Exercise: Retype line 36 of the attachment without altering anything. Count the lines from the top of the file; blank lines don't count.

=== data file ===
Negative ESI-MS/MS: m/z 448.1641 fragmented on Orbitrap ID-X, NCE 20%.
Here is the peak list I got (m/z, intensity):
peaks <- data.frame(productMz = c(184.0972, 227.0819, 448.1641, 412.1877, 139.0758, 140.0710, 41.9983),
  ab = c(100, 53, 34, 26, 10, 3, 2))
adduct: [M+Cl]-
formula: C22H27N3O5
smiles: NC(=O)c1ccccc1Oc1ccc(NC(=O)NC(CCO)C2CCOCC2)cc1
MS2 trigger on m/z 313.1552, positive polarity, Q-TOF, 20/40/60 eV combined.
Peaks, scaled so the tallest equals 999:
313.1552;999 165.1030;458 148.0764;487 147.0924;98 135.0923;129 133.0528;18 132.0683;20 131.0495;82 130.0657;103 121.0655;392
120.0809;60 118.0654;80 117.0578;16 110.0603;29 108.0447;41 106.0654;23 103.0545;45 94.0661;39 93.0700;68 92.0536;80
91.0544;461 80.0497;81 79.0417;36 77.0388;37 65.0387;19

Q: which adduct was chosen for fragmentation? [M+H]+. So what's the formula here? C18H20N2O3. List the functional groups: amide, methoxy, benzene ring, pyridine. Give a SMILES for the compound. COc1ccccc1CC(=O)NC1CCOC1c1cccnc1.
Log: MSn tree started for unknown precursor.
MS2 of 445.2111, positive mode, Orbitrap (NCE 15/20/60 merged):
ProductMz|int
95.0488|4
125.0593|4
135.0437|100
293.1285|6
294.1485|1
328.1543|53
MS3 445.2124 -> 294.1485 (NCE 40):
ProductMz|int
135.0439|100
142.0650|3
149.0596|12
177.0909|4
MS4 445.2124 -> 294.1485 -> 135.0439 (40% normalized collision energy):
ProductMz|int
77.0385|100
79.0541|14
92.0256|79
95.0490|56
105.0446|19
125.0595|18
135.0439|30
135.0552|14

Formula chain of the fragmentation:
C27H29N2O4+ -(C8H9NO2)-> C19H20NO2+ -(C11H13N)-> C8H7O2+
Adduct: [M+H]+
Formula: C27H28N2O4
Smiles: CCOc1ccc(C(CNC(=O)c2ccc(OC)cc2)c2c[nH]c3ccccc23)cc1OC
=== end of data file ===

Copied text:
125.0595|18